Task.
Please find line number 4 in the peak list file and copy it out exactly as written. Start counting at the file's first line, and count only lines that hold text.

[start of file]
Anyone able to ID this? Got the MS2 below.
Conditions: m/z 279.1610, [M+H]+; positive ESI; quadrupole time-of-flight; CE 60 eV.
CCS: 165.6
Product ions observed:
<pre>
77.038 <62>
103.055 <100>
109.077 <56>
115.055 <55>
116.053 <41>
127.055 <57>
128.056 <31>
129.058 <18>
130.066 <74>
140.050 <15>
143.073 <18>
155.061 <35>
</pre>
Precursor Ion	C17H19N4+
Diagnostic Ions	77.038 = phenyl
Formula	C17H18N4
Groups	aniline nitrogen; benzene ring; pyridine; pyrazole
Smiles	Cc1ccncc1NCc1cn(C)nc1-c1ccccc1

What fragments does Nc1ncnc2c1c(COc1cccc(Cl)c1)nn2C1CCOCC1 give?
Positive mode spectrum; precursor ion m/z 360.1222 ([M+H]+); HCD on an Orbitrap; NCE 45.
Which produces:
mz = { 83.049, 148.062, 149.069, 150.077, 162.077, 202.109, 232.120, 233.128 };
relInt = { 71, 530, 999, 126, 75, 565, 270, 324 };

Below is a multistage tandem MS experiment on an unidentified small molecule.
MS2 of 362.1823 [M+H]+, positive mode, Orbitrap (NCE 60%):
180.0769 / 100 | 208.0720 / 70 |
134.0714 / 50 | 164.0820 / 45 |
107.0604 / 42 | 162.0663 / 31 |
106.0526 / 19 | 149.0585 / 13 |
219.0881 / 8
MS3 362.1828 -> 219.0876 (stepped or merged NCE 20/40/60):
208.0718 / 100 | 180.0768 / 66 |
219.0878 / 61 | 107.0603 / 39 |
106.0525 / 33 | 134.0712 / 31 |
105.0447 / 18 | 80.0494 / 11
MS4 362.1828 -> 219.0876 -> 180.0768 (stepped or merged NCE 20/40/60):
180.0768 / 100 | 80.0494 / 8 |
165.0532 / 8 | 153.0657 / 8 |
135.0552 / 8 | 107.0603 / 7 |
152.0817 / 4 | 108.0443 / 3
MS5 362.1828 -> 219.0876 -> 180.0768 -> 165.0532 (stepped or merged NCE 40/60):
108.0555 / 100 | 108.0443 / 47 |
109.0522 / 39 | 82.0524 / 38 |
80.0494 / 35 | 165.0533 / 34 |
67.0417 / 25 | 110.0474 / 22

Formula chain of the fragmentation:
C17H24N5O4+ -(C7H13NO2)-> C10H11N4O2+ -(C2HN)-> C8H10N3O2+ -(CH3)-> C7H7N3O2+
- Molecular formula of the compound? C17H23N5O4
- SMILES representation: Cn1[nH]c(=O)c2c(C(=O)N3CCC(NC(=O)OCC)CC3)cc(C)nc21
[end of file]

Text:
Product ions observed: